blog post from my blog http://twentysomethingsdublin.blogspot.ie/
|There is a problem. A problem, that affects the global community as a whole and that has an impact on international communication. Lives have been disrupted, gasps of shock ripple through the networks of the world.
Communication is down. May Day. M'aider. Communications are down.
The instant messaging app "Whatsapp" has been removed from a smartphone platform's store.
I happen to work a bit in the periphery of that world, and I happen to notice that something like this can take monstrous proportions (whenever it occurs, which is not as rarely as one thinks). Cries of despair echo through the wilderness of forums and complaint sites, or feedback platforms. Seemingly hundreds of people are devastated, judging by the amount of posts and tweets.
It makes me wonder how dependent we seem to have become on small things like these. Just having mentioned it in my previous post, I wanted to elaborate on this a bit more. Social Networking. I use it. I sometimes even enjoy it, but mainly it's a tool.
As a teen, I was the very first in my class to have a facebook account, at the tender age of fourteen. (That account has been retired, and if I were to look at it now, I would melt into the ground from embarrassment). It helps me communicate with old friends, and people I have not seen since we moved to different continents. And that communication is rapid, it gives me instant access to everything I want to know.
But when it breaks down, for whatever reason, we feel left alone and deprived of something. I can't quite seem to be able to put my finger onto what we're being deprived of, exactly.
According to Whatsapp, the problem will be fixed soon, and they are working on an update. But this does not seem to be calming the world down, rather it upsets us even more. If they're working on fixing it, why is it not fixed already?
What interests me the most is how communication now seems to depend on something so small, a gimmick. And it makes me miss the times (that I've never seen, being from this millennial generation) when letters or arranged phone calls were the height of communication. Then, communication seems to have been more thought out and deliberate; more constructed and less open. Were we more eloquent back then?
Reading through letters of Oscar Wilde (who I am rather fascinated with), or remembering my favorite epistolary novel of my teenage years Goethe's "Die Leiden des jungen Werther" (The Sorrows of Young Werther), it feels like we were. To establish a communication took so much thought in those days, it was such a struggle. It is so carefully crafted, so thoughtfully molded. Is that not better, does it not show more love or care for the person you're communicating with? And if you happen to be communicating with someone who opposes you; does it not show more respect if you need to sit down, with a pen and paper and construct a full, valid argument? To prove your point not by shouting, but by showing.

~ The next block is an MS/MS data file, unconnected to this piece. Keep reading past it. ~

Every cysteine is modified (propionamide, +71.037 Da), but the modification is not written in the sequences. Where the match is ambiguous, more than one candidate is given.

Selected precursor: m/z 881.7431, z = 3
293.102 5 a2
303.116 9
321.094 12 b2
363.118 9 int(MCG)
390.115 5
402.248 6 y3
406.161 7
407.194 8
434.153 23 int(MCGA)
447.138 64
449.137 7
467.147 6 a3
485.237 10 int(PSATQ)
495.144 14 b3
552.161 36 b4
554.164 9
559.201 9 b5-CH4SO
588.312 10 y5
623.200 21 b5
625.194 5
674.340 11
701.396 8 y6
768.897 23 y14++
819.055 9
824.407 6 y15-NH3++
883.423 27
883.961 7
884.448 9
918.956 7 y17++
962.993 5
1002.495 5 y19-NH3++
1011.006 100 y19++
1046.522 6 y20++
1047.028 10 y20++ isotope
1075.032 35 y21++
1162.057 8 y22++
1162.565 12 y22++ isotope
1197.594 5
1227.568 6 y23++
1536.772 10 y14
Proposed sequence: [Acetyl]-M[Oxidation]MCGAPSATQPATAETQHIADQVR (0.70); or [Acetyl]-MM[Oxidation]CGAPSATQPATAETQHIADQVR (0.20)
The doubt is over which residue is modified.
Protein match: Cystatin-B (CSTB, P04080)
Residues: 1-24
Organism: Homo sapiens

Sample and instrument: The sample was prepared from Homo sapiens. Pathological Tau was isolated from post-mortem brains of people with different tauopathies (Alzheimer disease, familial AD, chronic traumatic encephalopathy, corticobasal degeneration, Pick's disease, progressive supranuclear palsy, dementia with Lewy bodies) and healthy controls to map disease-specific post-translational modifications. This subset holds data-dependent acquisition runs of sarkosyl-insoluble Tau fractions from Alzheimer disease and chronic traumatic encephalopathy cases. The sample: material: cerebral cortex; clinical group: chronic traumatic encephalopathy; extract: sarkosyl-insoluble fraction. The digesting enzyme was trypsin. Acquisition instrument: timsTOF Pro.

There was a structure to an argument, there was a purpose to every line written. Self-editing was needed, training some of the most imaginative minds.
Perhaps, however, this new shortness has it's values. In an interview a few years ago with TVs Craig Ferguson, renaissance man Stephen Fry (who appears to be a bit of a techy man as well), states that to him, the way Twitter works is a good thing, mentioning how 140 characters are enough to get a statement as well as a mood across. So, perhaps there is value in instant communication. The lack of tight templates on how a letter, an argument, or any other communication should be constructed may contribute a very great amount towards the freedom of expression. It is the freedom to express yourself, where you want, how you want and most importantly, whenever you want. There is no holding back anymore. It contributes to one of our core rights: the freedom of speech.
A freedom that is more important to many of us than most things.
Is it a noble thing, then, to scream for an instant fix when one medium of that rapid communication goes away (even if it's temporary, as it is now with Whatsapp)? Is it just people's hearts yearning for their much beloved freedom, their much beloved way of expressing oneself? Sadly, I doubt these are the motives for the uproar.
I do not doubt that communication and freedom thereof is essential, it is. But does not seem to me, that the users, who have been deprived of their tool for a few moments are emotional because the freedom to express oneself has gone away. Perhaps it is rather, that the patience Werther and Lotte need while the postal system delivers their musings is no longer as present in this generation as it was in the previous generations. Perhaps it is not that our words are taken away, perhaps it is our powerlessness; we must depend on someone else to fix it for us.
Perhaps, though, the world needn't worry too much, when communication is down.
Only if the freedom that it entails goes offline.